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Sample Internationalized Syllabi

One of the strongest aspects of this online tutorial is the number of internationalized course syllabi that appear in this segment. There are several points to be made about them in general:

  • The syllabi represent diverse types of disciplines.
  • There are two syllabi that have been designed for learning abroad courses.
  • Several of the syllabi are interdisciplinary in design and development.
  • Each syllabus is unique in its content, structure, and format.
  • Several syllabi present clearly written student learning outcomes and incorporate international learning resources.
  • One syllabus meets the University of Minnesota’s requirements for the Liberal Arts designator, International Perspectives.
  • Two syllabi are designed to meet the requirement of a writing intensive course.

Specific Highlights in Internationalized Course Syllabi

As a part of this introduction, unique aspects of each syllabus will be highlighted to assist you in deciding whether you would like to examine it in greater detail.

  • Design 5165 Syllabus (pdf)

    The syllabus for this course begins with this quotation:

    Understanding cultural diversity is perhaps one of the greatest challenges of our global interdependence. As economic borders disintegrate and political borders shift, what remains are cultures.

    Henry Kaufman, economic forecaster

  • In the description of its focus and scope, the instructor states that “we will unravel facets of our own cultural identities and examine how cross–cultural exchanges come to enrich/re-define our lives,” and she goes on to say that “We will read and write; dance and sing; draw and sketch; eat and drink; laugh and cry; discuss and argue. My promise to everyone is that I will keep up my enthusiasm for the richness of the world we know little about, support our explorations into the unknown by sharing resources and contacts, and respect as well as give thoughtful attention to your views and opinions!”

    While perusing this sample syllabus, pay attention to these aspects:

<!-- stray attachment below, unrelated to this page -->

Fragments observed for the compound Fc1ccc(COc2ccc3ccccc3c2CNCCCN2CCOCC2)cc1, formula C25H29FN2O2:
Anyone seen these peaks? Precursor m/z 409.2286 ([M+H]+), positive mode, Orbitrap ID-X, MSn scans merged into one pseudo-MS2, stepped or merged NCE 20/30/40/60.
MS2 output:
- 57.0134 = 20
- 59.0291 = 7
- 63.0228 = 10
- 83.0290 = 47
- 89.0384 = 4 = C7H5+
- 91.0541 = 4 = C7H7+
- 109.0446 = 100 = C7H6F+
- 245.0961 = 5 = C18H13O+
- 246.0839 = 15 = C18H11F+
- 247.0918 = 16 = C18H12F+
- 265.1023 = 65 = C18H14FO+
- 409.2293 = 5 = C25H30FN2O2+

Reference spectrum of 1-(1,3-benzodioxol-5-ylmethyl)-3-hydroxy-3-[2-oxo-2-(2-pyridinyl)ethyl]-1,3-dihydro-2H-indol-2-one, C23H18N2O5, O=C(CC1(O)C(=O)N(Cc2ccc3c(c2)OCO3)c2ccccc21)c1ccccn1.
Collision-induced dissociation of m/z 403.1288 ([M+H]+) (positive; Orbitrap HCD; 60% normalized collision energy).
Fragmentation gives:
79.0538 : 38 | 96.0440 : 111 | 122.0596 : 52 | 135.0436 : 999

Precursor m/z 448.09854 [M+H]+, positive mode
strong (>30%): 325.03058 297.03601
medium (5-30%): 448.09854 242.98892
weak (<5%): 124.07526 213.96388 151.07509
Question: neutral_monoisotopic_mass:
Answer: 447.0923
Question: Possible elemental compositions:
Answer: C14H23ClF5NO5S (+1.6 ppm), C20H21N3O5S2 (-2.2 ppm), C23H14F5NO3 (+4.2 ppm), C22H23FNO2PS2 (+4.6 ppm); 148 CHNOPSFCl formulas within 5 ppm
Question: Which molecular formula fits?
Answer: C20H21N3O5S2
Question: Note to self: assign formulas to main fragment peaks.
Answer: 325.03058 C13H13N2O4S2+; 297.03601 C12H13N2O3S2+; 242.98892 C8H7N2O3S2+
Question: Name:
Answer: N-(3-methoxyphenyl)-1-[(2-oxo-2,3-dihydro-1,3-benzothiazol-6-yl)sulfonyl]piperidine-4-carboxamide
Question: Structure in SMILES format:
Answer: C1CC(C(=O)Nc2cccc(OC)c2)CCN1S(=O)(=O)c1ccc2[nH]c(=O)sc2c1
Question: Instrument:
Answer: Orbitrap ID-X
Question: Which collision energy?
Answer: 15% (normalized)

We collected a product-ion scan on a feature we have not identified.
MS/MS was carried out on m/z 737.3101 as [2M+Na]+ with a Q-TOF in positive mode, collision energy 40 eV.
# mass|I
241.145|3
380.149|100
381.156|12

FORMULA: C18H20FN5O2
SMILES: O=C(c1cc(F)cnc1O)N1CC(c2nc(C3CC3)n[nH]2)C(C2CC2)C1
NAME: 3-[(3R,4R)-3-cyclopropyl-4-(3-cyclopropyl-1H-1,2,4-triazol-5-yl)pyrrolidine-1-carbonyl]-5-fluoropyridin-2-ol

• How the thread of culture runs throughout the entire document;
    • What strategies are used to encourage critical thinking;
    • Which disciplines are integrated into the syllabus through the focus on design;
    • How clarity and relevance are illustrated in the presentation of readings; and,
    • Which criteria are identified in the grading of assignments.
  • Economics 4431 Syllabus (pdf)

    “International Trade” is a course in which students might well expect to be internationalized. However, this syllabus reflects a more traditional approach to course design. It may prove interesting to read how the instructor discusses class participation and the writing intensive nature of the course.

  • Horticulture 3000 Syllabus (pdf)

    This 3-credit course represents an in-country immersion experience in England. While looking at the syllabus, you may find it of interest to focus on these dimensions:

    • The interdisciplinary nature of the course;
    • The cross-cultural aspect;
    • The teaching methodologies;
    • The evaluation criteria for the subjective/experiential assignments; and
    • The descriptions of student/instructor responsibilities.
  • Horticulture 4000 Syllabus (pdf)

    This is a 3-credit course that focuses specifically on the design, production, management, marketing of horticultural science through international settings. As a result, the class highlights differences between horticulture in China and the United States. The learning outcomes and grading criteria for the final journal/paper are written clearly.

  • Postsecondary Teaching and Learning 1904 Syllabus (pdf)

    The design of this freshman seminar course is highly creative. The eight Millennium Development Goals represent the framework around which the mathematical forms and content are integrated. Moreover, the ancillary resources are varied and include videos, animated segments, readings, and focused blog topics. This course already carries the IP (International Perspectives) designator, and it is multi-disciplinary in its design. Finally, you may want to see what types of topics are suggested for online discussions.

  • Music 3301 Syllabus (pdf)

    This class syllabus is extremely inclusive in terms of its content. In fact, it includes segments such a key course questions, key terms, a variety of on-campus support services that students might find useful, a thorough description of course assignments and their corresponding grading rubrics.

  • Social Work 8693 Syllabus (pdf)

    Students are able to register for 1-3 credits in this course. It carries a prerequisite class and represents a syllabus for a 12-day immersion experience in Ghana. When looking at this syllabus, pay attention to the segments on course expectations, as well as to the course assignments and their corresponding grading criteria. The framework for reporting in-country observations and experiences is especially interesting.

  • Theater 1312 Syllabus (pdf)

    This is a multi-disciplinary course that incorporates highly motivating learning activities including performances, a character book, a solo-inspiration piece, and community tours. The learning outcomes are clearly written and the grading/evaluation of diverse types of learning tasks is straight forward.